Fearless Founders: Meet Pooja Sankar of Piazza
June 20, 2014
It’s time to inspire her mind! In our constantly connected world, women are inundated with information and opportunity. Especially inspiring are the true innovators that push through barriers and prove that women are equipped to excel in any industry. Many of them are changing our world one startup at a time. At Glam, we love women who encourage other women to push forward in STEM (Science, Technology, Engineering, and Math) based education and professions. In this series, Jesse Draper sits down with fearless founders to talk about their career paths, educational backgrounds and why STEM matters:
When it comes to women in STEM professions (Science, Technology, Engineering, and Math), Pooja Sankar stands out as one of the most prominent. She represents everything the STEM initiative embodies. Sankar is an inspirational woman in technology. She went to school in India, and as one of the only women there studying computer science, she felt very alone when it came to her schoolwork and asking for help.
Fast forward to Piazza, the platform she has created to help students, classmates, and teachers communicate online. Not only has she overcome adversity as a female engineer, but she was formerly in an arranged marriage that she chose to leave. She has since married happily and has become a mom as well.
Sankar, a former engineer at Facebook and Oracle, was nursing her newborn while she closed a $6 million Series A round for Piazza.
If that’s not enough, here are 12 things I learned from engineer and Fearless Founder Pooja Sankar.
1. What is Piazza?
Piazza does two things: The Q&A platform facilitates real-time interactions between college students and their classmates, TAs, and professors to help them learn, while the Careers platform facilitates interactions between college students and companies to democratize access to talent and to opportunities.
2. Why did you start it?
I wished I had this when I was in college. I was one of very few women studying computer science. It was really hard, and my recollection of my college days is one filled with feelings of isolation and anxiety around classwork and eventually figuring out what I wanted to do in life.
3. After working for Oracle, Kosmix, and Facebook, what made you want to create your own company?
I was inspired to attend Stanford Business School to gain a broader perspective on the world and how businesses operated beyond writing code. While at Stanford, I listened to the firsthand experiences of entrepreneurs as guest speakers in our classes and was significantly inspired by their stories and passion.
4. Why would you recommend other women learn to code based on your experience?
It is empowering. It gives you a unique and strong platform off of which you can go and do anything you dream of.
5. What was your favorite class in high school?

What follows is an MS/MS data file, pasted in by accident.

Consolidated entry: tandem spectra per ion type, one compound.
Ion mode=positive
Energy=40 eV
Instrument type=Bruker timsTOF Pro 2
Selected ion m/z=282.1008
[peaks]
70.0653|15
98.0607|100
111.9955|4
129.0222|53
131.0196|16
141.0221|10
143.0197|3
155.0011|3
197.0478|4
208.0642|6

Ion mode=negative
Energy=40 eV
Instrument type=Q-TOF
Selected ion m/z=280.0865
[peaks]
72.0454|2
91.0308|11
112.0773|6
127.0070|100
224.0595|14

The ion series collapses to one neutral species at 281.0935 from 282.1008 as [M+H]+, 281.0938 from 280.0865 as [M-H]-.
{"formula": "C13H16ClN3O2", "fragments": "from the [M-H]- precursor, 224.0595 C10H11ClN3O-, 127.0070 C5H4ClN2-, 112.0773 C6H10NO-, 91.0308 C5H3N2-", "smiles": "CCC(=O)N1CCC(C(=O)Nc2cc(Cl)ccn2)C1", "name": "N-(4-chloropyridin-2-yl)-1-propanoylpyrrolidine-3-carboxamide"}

I barely remember now, but probably math.
6. How do you prioritize?
Ruthlessly. I do a few quick calculations in my mind—tying importance back to the overall business, complexity of getting something done, resources needed—to assign a priority in a manner that can’t really be quantified as to how important something really is in the queue of things that have to be done. I’ve generally gotten better at prioritizing things on my plate with years of experience and always having numerous things I could be doing at any given time. I’m not one to shy away from asking help of others to help me prioritize. That’s been tremendous along the way when I wasn’t good at it earlier on.
7. What do you enjoy doing in your free time?
Watching my husband tickle my two-year-old son and see him squeal in laughter and joy.
8. What was the last math problem you did?
Burn rate and runway.
9. How do you like to end your day?
Lying in bed next to my husband and just relishing in the moment. With both our crazy schedules, it’s the only moment we get to really connect and look into each other’s eyes and convey without words how much we mean to each other and how thankful we are to have each other in our lives.
10. What would you tell your 16-year-old self?
Life will throw the craziest challenges to me, and I will get through all of them. Just to breathe deeply when life seems tough. I will get through it all, stronger on the other side.
11. What websites do you frequent?
Gmail, Google Docs, Facebook.
12. What three things would you take to a desert island?
My family. The densest food supplies that exist. Some means to start a fire.
UCLA grad, Jesse Draper is a technology expert and creator and host of The Valley Girl Show through which she has become a spokesperson for startups and has helped to pioneer the way of new media content distribution. She oversees everything from pre-production to distribution of the show. Draper started the show because she realized there was no FUN business talk show, only grilling teeth clenching interviews, and she believes the most interesting and inspiring people in the world are the ones who’ve started a business. In her former life, she was on a Nickelodeon show called “The Naked Brother’s Band”. Draper also writes columns for Mashable, Forbes.com and San Francisco Magazine and speaks at business conferences around the world including SXSW, DLD, TEDx, TechVentures and STREAM.